Horse of the North Challenge was founded by a small committee with a big dream. To make a challenge that appealed to everyone…from the professional trainer or seasoned competitor…but most importantly to the beginner…to someone who wants to just ‘give it a go.’

Allan loved to see the up and coming people have a go and being rewarded for their efforts.

Allan William Glenwright was born on the 27th of April 1931 in Charters Towers. He was educated there and his first job was at the Main Roads Depot where his father was Foreman. He commenced his mechanical apprenticeship when his father opened his own garage, and although Allan enjoyed his trade…the land was where he longed to be.

It was on the 1st August (horse’s Birthday!) in 1953 that he married Meryl Knuth, his childhood sweetheart. From their early days as husband and wife, station work began at Lornesleigh, where the eldest son Jon was born. They moved to Allandale and then Clare Valley outside of Richmond. Allan loved the open spaces of the country life. Susan (Salmond) and Peter Glenwright were both born in Richmond, the place where Allan first had a taste of campdrafting…winning with his first attempt in the Maiden onboard  Skipper, whom he had trained on sheep. With the taste acquired, it was a sport that the whole family grew to love, which has passed down to his children and grandchildren.

In 1964 they were given the opportunity to own the second generation property Laroona, which was owned by Meryl’s family. They lived at Laroona for 20 years; Peter now lives there with his family. In 1984 they moved to Urdera near Charters Towers under the intention to retire, but they both missed the rural lifestyle too much. They sold most of Urdera and their intended retirement home, keeping a small block and built a house for when they came to town. Not even his ill health could deter him from moving to Mt McConnel, at the end of 1995, where he spent his last 10 years.

His love of the land, horses and animals in general led him to volunteer many years to his passion, which were TPA & M Association, ASHS and ACA. He was Ring Master at the Charters Towers Show for many years. He became a qualified show and campdraft judge and considered it an honour to judge the Australian Stock Horses at the Brisbane Exhibition. Allan was Vice President of the ACA and travelled all over Qld as an ASHS classifier.

Allan was a well known and respected man in the campdraft world. What people remember most of him at campdrafts is Allan sitting on the top rail at the back of the cut-out, ever willing to pick you a beast or give some advice if needed. Some committees through respect for him even made a seat at the back of their cut-out. When in his older years, he couldn’t get a leg over the rail, he would park the car (or rather Meryl would!) in a prime position where he could still see the camp!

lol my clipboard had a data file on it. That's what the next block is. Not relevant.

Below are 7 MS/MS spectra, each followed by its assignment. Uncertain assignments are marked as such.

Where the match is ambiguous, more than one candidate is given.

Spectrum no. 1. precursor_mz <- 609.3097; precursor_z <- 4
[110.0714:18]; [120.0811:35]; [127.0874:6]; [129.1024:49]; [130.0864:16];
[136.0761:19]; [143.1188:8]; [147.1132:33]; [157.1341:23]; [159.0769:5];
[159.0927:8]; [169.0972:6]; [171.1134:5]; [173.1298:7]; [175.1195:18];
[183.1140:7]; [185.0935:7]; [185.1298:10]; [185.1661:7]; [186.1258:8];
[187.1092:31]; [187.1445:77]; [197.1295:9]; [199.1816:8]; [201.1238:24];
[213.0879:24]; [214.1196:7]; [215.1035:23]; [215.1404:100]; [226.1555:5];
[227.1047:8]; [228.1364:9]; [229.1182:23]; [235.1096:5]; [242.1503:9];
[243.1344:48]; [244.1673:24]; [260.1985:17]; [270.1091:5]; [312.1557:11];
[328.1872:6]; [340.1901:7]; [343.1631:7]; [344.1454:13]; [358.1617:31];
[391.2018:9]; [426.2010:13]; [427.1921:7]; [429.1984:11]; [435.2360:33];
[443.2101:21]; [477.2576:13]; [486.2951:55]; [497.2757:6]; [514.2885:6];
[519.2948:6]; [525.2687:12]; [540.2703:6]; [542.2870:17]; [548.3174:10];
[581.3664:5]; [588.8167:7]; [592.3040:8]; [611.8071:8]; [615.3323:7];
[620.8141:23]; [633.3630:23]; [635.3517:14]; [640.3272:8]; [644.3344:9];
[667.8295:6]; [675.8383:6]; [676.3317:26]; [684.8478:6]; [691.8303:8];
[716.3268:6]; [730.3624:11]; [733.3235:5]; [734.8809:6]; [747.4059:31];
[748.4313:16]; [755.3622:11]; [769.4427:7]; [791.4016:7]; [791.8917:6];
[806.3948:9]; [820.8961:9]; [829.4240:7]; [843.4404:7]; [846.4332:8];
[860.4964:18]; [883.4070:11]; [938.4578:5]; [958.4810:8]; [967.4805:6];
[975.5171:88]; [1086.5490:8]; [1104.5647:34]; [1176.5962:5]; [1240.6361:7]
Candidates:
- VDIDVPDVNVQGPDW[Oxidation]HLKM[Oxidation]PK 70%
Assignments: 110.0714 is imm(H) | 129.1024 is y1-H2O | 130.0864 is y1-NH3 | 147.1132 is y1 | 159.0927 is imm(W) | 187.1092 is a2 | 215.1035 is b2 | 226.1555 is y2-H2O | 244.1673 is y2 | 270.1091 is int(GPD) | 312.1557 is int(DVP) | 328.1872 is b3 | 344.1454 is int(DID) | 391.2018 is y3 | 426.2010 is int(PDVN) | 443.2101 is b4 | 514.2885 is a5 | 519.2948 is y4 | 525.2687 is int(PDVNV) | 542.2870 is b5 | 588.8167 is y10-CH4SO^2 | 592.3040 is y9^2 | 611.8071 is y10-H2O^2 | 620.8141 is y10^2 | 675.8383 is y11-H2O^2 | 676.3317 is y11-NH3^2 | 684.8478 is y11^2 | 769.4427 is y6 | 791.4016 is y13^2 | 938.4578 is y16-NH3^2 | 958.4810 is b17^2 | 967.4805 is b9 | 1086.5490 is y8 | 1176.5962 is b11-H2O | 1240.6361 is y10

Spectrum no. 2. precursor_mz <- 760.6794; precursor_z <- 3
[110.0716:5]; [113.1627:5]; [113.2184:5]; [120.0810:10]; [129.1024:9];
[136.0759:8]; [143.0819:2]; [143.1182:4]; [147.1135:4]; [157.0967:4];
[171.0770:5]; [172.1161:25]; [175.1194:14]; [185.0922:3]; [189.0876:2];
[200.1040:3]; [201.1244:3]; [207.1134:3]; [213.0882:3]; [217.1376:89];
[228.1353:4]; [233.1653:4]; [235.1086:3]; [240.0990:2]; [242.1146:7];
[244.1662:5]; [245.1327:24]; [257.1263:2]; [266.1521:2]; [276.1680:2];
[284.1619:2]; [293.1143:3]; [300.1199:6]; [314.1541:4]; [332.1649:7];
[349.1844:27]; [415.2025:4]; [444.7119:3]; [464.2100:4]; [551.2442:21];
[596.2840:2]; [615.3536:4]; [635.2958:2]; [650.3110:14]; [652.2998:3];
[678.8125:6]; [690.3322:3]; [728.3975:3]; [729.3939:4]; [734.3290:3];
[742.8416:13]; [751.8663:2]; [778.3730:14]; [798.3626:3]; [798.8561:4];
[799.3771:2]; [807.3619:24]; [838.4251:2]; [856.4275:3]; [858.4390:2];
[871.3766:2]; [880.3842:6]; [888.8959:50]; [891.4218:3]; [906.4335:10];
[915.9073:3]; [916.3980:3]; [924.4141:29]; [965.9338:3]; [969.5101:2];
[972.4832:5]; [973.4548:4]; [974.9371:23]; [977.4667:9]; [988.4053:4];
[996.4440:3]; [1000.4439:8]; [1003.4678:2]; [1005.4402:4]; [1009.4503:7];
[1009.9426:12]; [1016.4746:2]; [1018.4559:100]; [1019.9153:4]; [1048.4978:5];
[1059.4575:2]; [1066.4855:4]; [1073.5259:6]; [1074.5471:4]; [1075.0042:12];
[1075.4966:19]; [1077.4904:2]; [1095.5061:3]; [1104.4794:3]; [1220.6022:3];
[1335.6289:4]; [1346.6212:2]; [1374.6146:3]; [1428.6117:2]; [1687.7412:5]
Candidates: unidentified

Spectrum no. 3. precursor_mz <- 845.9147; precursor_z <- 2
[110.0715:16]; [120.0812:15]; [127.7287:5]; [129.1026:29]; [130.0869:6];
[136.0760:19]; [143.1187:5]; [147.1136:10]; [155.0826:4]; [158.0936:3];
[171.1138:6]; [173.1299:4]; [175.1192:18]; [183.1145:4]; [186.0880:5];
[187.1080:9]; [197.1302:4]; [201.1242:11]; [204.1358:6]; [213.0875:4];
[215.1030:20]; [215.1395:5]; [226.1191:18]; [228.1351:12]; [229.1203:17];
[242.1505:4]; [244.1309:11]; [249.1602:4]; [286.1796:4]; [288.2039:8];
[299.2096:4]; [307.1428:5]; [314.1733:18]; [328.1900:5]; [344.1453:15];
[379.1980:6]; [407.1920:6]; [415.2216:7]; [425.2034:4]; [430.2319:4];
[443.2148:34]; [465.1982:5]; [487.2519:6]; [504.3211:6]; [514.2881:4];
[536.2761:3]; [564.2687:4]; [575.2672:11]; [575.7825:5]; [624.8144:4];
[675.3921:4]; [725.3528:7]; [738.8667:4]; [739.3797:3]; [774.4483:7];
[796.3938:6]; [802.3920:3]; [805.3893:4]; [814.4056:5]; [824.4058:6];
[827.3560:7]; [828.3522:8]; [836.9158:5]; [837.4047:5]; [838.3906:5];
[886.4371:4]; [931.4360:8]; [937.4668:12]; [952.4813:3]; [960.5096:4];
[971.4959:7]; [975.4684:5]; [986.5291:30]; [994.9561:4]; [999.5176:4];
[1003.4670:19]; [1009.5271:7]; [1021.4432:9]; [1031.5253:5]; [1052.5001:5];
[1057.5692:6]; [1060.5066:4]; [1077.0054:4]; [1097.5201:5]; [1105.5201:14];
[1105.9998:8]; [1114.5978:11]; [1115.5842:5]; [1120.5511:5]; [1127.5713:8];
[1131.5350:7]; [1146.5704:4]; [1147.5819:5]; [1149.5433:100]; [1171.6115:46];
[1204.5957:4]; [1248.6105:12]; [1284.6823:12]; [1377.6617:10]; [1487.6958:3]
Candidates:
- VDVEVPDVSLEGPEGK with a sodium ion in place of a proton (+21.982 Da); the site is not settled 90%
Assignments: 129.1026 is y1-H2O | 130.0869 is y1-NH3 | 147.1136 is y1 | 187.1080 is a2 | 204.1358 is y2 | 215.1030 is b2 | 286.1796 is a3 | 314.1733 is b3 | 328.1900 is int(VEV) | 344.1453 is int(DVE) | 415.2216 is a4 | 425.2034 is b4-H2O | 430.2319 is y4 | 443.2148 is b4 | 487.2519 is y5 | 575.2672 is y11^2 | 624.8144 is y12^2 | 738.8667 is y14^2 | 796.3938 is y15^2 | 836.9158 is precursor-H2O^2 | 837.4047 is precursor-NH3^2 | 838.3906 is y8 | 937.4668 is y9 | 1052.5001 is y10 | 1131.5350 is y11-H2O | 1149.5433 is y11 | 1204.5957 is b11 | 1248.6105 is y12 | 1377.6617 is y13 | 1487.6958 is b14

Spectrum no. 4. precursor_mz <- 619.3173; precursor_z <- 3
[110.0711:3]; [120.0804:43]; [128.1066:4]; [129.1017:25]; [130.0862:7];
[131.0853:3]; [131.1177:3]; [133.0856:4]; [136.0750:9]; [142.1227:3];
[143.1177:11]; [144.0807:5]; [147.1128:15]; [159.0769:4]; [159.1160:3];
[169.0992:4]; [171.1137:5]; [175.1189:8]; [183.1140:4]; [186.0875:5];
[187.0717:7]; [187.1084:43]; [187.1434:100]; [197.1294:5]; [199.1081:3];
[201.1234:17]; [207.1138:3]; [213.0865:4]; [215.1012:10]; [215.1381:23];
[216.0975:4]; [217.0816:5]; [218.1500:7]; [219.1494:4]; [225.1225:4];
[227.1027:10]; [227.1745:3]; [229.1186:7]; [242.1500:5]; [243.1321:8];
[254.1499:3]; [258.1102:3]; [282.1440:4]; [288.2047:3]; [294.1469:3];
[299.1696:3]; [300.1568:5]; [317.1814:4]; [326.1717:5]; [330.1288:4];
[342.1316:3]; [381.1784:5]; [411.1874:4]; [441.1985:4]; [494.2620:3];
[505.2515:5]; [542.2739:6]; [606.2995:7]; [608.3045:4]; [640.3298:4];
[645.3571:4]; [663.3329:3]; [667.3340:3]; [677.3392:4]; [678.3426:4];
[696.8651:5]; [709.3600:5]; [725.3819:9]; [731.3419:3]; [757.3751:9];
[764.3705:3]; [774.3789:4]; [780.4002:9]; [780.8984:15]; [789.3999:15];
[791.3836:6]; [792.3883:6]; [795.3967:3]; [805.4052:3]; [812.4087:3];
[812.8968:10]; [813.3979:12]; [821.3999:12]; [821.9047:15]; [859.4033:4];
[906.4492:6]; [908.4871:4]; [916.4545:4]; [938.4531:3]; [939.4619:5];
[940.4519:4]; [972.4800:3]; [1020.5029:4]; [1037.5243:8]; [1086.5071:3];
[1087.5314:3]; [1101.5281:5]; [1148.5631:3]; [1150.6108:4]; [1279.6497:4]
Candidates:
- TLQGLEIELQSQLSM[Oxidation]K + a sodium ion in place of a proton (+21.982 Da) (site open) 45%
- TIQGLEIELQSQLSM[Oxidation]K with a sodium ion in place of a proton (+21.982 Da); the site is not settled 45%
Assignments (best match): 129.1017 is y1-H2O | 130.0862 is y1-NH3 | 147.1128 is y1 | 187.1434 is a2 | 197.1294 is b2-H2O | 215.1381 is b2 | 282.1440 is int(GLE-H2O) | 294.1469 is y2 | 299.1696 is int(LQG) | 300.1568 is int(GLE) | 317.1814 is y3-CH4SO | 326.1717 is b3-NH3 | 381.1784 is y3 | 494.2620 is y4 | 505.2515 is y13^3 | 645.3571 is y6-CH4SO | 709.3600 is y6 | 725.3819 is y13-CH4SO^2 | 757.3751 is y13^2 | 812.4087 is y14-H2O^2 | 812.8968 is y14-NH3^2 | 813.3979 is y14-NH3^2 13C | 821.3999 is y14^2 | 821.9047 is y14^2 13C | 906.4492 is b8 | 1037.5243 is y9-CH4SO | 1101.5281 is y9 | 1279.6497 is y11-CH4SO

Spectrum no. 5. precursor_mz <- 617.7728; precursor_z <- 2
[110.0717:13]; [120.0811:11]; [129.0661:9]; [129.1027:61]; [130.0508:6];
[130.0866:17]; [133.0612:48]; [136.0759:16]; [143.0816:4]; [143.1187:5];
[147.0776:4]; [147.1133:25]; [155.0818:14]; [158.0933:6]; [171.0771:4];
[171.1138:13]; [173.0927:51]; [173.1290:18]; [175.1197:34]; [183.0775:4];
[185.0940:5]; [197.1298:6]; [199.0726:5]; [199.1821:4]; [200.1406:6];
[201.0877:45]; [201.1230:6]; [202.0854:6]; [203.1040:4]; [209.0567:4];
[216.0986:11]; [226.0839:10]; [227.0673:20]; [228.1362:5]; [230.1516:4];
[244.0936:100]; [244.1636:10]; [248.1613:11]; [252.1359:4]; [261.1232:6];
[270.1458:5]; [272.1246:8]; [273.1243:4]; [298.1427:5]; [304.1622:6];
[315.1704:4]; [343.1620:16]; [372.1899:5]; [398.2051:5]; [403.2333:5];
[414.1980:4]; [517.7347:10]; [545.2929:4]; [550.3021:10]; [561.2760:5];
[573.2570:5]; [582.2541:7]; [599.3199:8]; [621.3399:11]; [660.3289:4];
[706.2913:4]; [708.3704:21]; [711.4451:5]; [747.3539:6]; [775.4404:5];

Most people who knew Allan, might think that he was a ‘campdraft man’…so why have a challenge instead of a campdraft event in his honour? The truth is that he was not just a keen campdraft enthusiast…take another step back, because the foundation of a campdrafter is horsemanship…someone who loves the animals and thrives on the rush of those 40 seconds and the judgement and knowledge required to be successful, because sometimes luck just won’t do!

Everyone has their favourite horses, those couple that just seem to stand out from the rest. Allan had some good horses like Skylark, Pride, Syd, High Noon and Blue Mist, but his two favourites were Claredale Heather and Doc’s Happy Return.

Doc and Heather led the procession at Allan’s funeral to his resting place on Urdera, as was his request before his passing on the 5-4-2006.

Unfortunately we do not live forever…but what we achieve in our lifetime and the stories, friends and family we become a part of, is the legacy that we leave behind.

Horse of the North Challenge was founded by a small committee with a big dream. To make a challenge that appealed to everyone…from the professional trainer or seasoned competitor…but most importantly to the beginner…to someone who wants to just ‘give it a go.’ Allan loved to see the up and coming people have a go and being rewarded for their efforts.

The Trophy for the MAGS U5 Horse of the North Challenge is a beautiful bronze sculpture of Allan’s well known hat…something he never went anywhere without. The winner gets to take home a mini replica of the Perpetual Trophy, which is donated annually by the Glenwright and Salmond families.

In 2009 there were smiles all around at Horse of the North, and surely from above, when one of Allan’s Grandchildren, Jess Glenwright took home the honours of winning the MAGS U5 Horse of the North Challenge…and thus her Grandfathers’ trophy got to call Laroona home for the year.

With one of Allan’s children and 4 of his grandchildren on the committee, Horse of the North Challenge is not just an annual event…it is something that was brought to life by some strong willed people who knew Allan and when he put his mind to something…that was it. It is the same with our challenge…no matter what, we will do our best to put on an event that will bring the next generation through with the encouragement and determination Allan loved to bring out in people.